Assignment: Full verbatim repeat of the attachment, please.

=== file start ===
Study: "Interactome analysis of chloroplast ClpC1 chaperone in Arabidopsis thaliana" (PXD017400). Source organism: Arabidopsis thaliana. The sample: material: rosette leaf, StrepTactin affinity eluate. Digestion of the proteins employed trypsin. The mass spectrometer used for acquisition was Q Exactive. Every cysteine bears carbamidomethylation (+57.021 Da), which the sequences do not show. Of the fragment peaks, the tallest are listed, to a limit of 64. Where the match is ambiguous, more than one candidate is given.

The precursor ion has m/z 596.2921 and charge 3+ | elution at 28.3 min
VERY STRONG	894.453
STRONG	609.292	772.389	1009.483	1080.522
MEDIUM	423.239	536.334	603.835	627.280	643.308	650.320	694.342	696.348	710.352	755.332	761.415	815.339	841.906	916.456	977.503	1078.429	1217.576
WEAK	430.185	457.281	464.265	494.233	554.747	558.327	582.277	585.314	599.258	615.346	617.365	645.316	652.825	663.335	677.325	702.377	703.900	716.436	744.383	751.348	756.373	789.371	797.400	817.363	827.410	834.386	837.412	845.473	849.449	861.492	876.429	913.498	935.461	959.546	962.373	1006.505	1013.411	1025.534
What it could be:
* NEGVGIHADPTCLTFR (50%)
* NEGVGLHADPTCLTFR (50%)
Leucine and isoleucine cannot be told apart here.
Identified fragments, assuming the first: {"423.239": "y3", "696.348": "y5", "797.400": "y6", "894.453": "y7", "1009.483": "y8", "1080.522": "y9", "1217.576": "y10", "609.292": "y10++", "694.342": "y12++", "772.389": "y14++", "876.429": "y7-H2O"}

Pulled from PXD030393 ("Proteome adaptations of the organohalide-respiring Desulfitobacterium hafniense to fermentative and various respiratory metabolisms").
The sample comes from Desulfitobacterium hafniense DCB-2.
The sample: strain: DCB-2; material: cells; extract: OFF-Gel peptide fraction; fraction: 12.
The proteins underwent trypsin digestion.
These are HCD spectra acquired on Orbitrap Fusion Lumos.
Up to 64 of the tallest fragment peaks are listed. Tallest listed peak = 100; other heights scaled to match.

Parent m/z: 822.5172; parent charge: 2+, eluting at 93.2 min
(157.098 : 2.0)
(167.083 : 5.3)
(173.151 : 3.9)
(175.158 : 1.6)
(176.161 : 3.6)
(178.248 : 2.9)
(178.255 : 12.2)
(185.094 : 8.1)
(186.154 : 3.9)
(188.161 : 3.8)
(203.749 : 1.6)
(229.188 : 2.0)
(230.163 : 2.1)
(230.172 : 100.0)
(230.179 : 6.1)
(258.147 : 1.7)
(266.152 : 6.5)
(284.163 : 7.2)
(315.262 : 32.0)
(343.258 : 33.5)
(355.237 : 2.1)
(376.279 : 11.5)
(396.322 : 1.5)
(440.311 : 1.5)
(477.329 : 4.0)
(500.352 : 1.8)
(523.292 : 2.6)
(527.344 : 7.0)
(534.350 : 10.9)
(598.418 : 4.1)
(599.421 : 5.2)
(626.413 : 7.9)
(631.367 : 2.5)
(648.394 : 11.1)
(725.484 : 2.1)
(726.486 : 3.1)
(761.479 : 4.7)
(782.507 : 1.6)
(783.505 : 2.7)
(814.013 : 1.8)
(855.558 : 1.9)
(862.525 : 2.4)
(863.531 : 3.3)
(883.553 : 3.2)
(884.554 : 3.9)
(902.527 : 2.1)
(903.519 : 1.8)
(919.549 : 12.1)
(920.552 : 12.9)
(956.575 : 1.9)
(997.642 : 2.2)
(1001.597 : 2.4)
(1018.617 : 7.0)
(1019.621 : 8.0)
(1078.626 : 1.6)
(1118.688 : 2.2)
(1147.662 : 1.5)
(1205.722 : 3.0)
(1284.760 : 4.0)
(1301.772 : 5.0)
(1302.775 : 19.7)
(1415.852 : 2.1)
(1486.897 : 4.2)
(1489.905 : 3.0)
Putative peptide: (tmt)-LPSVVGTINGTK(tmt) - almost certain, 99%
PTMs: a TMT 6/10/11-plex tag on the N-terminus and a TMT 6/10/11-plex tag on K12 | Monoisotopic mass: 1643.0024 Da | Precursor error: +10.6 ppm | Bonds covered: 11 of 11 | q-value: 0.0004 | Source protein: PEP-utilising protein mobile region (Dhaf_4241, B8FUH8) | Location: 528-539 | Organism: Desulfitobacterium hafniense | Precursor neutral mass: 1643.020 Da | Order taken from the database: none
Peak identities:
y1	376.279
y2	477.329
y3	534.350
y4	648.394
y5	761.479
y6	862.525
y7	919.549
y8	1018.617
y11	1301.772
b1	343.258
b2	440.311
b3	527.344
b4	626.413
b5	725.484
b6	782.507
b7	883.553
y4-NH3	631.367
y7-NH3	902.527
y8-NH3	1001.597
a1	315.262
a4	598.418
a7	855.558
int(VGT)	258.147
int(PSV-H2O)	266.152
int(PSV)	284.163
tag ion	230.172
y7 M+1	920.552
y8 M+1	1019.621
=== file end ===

Study: "Interactome analysis of chloroplast ClpC1 chaperone in Arabidopsis thaliana" (PXD017400). Source organism: Arabidopsis thaliana. The sample: material: rosette leaf, StrepTactin affinity eluate. Digestion of the proteins employed trypsin. The mass spectrometer used for acquisition was Q Exactive. Every cysteine bears carbamidomethylation (+57.021 Da), which the sequences do not show. Of the fragment peaks, the tallest are listed, to a limit of 64. Where the match is ambiguous, more than one candidate is given.

The precursor ion has m/z 596.2921 and charge 3+ | elution at 28.3 min
VERY STRONG	894.453
STRONG	609.292	772.389	1009.483	1080.522
MEDIUM	423.239	536.334	603.835	627.280	643.308	650.320	694.342	696.348	710.352	755.332	761.415	815.339	841.906	916.456	977.503	1078.429	1217.576
WEAK	430.185	457.281	464.265	494.233	554.747	558.327	582.277	585.314	599.258	615.346	617.365	645.316	652.825	663.335	677.325	702.377	703.900	716.436	744.383	751.348	756.373	789.371	797.400	817.363	827.410	834.386	837.412	845.473	849.449	861.492	876.429	913.498	935.461	959.546	962.373	1006.505	1013.411	1025.534
What it could be:
* NEGVGIHADPTCLTFR (50%)
* NEGVGLHADPTCLTFR (50%)
Leucine and isoleucine cannot be told apart here.
Identified fragments, assuming the first: {"423.239": "y3", "696.348": "y5", "797.400": "y6", "894.453": "y7", "1009.483": "y8", "1080.522": "y9", "1217.576": "y10", "609.292": "y10++", "694.342": "y12++", "772.389": "y14++", "876.429": "y7-H2O"}

Pulled from PXD030393 ("Proteome adaptations of the organohalide-respiring Desulfitobacterium hafniense to fermentative and various respiratory metabolisms").
The sample comes from Desulfitobacterium hafniense DCB-2.
The sample: strain: DCB-2; material: cells; extract: OFF-Gel peptide fraction; fraction: 12.
The proteins underwent trypsin digestion.
These are HCD spectra acquired on Orbitrap Fusion Lumos.
Up to 64 of the tallest fragment peaks are listed. Tallest listed peak = 100; other heights scaled to match.

Parent m/z: 822.5172; parent charge: 2+, eluting at 93.2 min
(157.098 : 2.0)
(167.083 : 5.3)
(173.151 : 3.9)
(175.158 : 1.6)
(176.161 : 3.6)
(178.248 : 2.9)
(178.255 : 12.2)
(185.094 : 8.1)
(186.154 : 3.9)
(188.161 : 3.8)
(203.749 : 1.6)
(229.188 : 2.0)
(230.163 : 2.1)
(230.172 : 100.0)
(230.179 : 6.1)
(258.147 : 1.7)
(266.152 : 6.5)
(284.163 : 7.2)
(315.262 : 32.0)
(343.258 : 33.5)
(355.237 : 2.1)
(376.279 : 11.5)
(396.322 : 1.5)
(440.311 : 1.5)
(477.329 : 4.0)
(500.352 : 1.8)
(523.292 : 2.6)
(527.344 : 7.0)
(534.350 : 10.9)
(598.418 : 4.1)
(599.421 : 5.2)
(626.413 : 7.9)
(631.367 : 2.5)
(648.394 : 11.1)
(725.484 : 2.1)
(726.486 : 3.1)
(761.479 : 4.7)
(782.507 : 1.6)
(783.505 : 2.7)
(814.013 : 1.8)
(855.558 : 1.9)
(862.525 : 2.4)
(863.531 : 3.3)
(883.553 : 3.2)
(884.554 : 3.9)
(902.527 : 2.1)
(903.519 : 1.8)
(919.549 : 12.1)
(920.552 : 12.9)
(956.575 : 1.9)
(997.642 : 2.2)
(1001.597 : 2.4)
(1018.617 : 7.0)
(1019.621 : 8.0)
(1078.626 : 1.6)
(1118.688 : 2.2)
(1147.662 : 1.5)
(1205.722 : 3.0)
(1284.760 : 4.0)
(1301.772 : 5.0)
(1302.775 : 19.7)
(1415.852 : 2.1)
(1486.897 : 4.2)
(1489.905 : 3.0)
Putative peptide: (tmt)-LPSVVGTINGTK(tmt) - almost certain, 99%
PTMs: a TMT 6/10/11-plex tag on the N-terminus and a TMT 6/10/11-plex tag on K12 | Monoisotopic mass: 1643.0024 Da | Precursor error: +10.6 ppm | Bonds covered: 11 of 11 | q-value: 0.0004 | Source protein: PEP-utilising protein mobile region (Dhaf_4241, B8FUH8) | Location: 528-539 | Organism: Desulfitobacterium hafniense | Precursor neutral mass: 1643.020 Da | Order taken from the database: none
Peak identities:
y1	376.279
y2	477.329
y3	534.350
y4	648.394
y5	761.479
y6	862.525
y7	919.549
y8	1018.617
y11	1301.772
b1	343.258
b2	440.311
b3	527.344
b4	626.413
b5	725.484
b6	782.507
b7	883.553
y4-NH3	631.367
y7-NH3	902.527
y8-NH3	1001.597
a1	315.262
a4	598.418
a7	855.558
int(VGT)	258.147
int(PSV-H2O)	266.152
int(PSV)	284.163
tag ion	230.172
y7 M+1	920.552
y8 M+1	1019.621